If someone tells you that no, they cannot talk/listen right now, respect that answer, even if it feels unfair or unreasonable. They may in fact be lazy. They may in fact be selfish and callous. They may in fact completely not understand what you’re going through and if they did then they’d listen. They may in fact just be shallow people who want everything to be sunshine and daisies all the time. They may be all of those things, but they still deserve to have their boundaries respected.
The Importance of Being Specific
Consent is one reason why, when you’re reaching out to someone for support, it can be helpful to be as specific and clear as possible about what you need from them. (I say “as possible” because that can be really difficult when you’re in a moment of crisis.) If they know what they’re being asked to do, then they can actually consent to it. But taking a moment to think about what you need from others right now will help you, too–it’s easier to get what you need if you know what that is and ask for it:
“Hey, I need to just vent at someone about some depression stuff. Would you be able to listen for a bit?”
“I’m feeling down and it would be helpful to distract myself. Could you come over and play video games with me?”
“I’m feeling unsafe tonight. Is it ok if I spend the night at your place and just do my own thing with someone else in the room?”
You may, like me, be concerned that if you let people know you’re having a hard time, they’ll try to offer you types of help that you don’t need. In that case, it can be a good idea to be clear about what you’re not looking for, too:
“I’m going through a really rough time. I don’t really want to talk about it, but could we just chat for a while about something else?”
“I’m having a really bad day. I’m not really up for talking to anyone, but could you send me some cute animal videos?”
What if you want support but have no idea what would help? In that case, being specific is clearly impossible. I think it’s better to be transparent and say something like, “I’m feeling really bad and to be honest I don’t know what would help right now. I just wanted to reach out to someone.” Hopefully, your support person might have some ideas about how to help or what to say.
The reason this sort of transparency is helpful is because otherwise, the person might assume that you do need something specific and you know what that is, but that they need to somehow intuit it. Or they may ask you what they should do, which can be stressful for you to have to respond to.
As a more long-term strategy, though, it might be helpful to try to figure out what other people can do that would help you feel better, so that you know what specifically to ask for from them. If you have a therapist, they can help with that project. If not, you can ask others who struggle with similar issues (maybe on a support forum if you don’t know anyone personally) what works for them. Just because you have similar issues doesn’t necessarily mean the same things will work for you, but there’s a good chance you’ll find something.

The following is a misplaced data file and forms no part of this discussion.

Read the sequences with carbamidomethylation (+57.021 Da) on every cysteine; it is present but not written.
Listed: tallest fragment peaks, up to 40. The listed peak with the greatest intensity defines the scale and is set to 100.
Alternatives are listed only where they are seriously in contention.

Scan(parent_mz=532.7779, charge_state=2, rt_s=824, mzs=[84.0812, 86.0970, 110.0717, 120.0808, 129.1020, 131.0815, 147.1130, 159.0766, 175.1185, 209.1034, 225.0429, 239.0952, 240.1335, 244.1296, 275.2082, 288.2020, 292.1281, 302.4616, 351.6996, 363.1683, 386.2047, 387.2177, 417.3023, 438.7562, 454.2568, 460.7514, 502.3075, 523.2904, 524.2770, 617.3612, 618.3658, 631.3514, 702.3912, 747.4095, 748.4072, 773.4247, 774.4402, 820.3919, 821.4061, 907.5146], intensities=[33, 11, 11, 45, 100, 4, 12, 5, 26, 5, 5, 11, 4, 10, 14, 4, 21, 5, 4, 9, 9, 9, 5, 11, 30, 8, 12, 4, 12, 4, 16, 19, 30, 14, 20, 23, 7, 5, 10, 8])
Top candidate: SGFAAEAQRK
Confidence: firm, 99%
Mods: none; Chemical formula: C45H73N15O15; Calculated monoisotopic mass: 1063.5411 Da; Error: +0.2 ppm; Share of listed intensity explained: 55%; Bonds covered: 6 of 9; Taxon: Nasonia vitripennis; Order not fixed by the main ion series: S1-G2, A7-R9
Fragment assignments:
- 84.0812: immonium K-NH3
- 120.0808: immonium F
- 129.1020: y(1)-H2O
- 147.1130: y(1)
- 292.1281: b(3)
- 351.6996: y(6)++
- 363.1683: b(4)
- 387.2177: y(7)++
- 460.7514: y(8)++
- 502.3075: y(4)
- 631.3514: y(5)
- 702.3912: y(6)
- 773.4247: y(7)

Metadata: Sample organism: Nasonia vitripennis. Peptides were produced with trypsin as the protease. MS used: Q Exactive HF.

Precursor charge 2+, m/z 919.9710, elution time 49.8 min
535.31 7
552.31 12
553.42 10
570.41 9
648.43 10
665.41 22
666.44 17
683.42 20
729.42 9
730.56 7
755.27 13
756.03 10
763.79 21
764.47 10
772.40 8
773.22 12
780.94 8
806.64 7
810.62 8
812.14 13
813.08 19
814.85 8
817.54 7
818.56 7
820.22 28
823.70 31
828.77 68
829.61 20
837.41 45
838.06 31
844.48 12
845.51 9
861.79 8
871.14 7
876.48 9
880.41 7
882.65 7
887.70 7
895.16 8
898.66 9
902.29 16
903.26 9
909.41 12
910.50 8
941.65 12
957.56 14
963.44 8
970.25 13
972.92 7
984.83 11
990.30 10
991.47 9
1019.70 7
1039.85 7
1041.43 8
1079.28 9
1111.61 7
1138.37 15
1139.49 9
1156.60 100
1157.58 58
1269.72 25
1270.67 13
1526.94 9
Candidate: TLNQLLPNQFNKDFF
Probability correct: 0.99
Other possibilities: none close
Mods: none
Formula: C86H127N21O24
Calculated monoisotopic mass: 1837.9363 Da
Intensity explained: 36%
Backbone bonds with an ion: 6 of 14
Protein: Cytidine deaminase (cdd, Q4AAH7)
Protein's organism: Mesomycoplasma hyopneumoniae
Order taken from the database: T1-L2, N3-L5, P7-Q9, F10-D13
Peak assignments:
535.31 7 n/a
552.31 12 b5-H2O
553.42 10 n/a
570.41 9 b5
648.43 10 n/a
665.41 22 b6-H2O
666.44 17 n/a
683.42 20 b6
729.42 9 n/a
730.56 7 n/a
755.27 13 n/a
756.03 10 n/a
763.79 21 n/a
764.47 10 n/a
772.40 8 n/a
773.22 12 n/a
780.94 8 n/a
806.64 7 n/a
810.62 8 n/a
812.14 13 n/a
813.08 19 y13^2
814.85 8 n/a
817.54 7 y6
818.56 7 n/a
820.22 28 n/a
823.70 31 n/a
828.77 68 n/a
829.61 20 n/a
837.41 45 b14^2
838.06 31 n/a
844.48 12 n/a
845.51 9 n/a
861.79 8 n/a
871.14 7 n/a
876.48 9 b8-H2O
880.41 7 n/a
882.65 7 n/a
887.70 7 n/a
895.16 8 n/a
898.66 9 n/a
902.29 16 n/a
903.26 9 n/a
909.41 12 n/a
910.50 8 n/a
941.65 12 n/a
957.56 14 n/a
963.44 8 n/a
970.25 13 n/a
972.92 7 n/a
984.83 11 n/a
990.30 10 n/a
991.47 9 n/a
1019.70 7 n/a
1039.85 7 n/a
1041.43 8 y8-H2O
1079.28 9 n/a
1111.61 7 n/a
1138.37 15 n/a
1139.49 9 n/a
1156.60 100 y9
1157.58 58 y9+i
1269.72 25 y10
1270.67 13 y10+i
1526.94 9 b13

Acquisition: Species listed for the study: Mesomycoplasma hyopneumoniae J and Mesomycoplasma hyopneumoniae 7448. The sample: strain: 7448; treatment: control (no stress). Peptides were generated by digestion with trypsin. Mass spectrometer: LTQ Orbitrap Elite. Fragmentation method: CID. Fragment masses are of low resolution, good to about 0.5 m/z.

Why This Can Be So Hard
Back to the issue of boundaries. For many of us, the pain of mental illness is so strong that it’s hard to empathize with someone who says it’s too much for them to hear about. Resentment can build. You think: “They can walk away from this conversation, but I have to live with this my whole life.” When someone is unable to listen to us talk about how awful we’re feeling, that can kick up those feelings of resentment.
But just as we ask our friends, partners, and family members not to take it personally that we have a mental illness, we should try not to take it personally when they have their own feelings and limits.
There’s a reason psychologists have a concept called “vicarious traumatization,” and a reason why therapists and social workers have such high burn-out rates. Of course, you may not be asking them to do anything close to what a therapist does, and they may not experience it as “traumatization,” but the point is that being very close to someone’s pain can have an impact. In addition, your support people may be dealing with their own mental health issues, which you may or may not know about. They may want to listen to you, but may be unable to because of what it brings up for them.
One last thing I want to say about this is that for me personally, depression made it really difficult to see how my own pain was hurting others. I don’t mean in that awful way that we talk about, where people take our pain as a personal insult or expect us to be happy all the time. I mean that seeing someone you love in pain hurts. Legitimately. But when I’m depressed, I think I’m so awful that I don’t understand how anyone could possibly care that I’m hurting–even though I reach out to them with the hope that they’ll listen. (Mental illness causes many such contradictions.) And when they say that they care so much that it’s really difficult for them to hear about it, it sounds like they’re insulting and patronizing me, presumably to “get out” of having to listen to me. That this perception is often wrong is something that I had to recover from the worst of it before I could understand.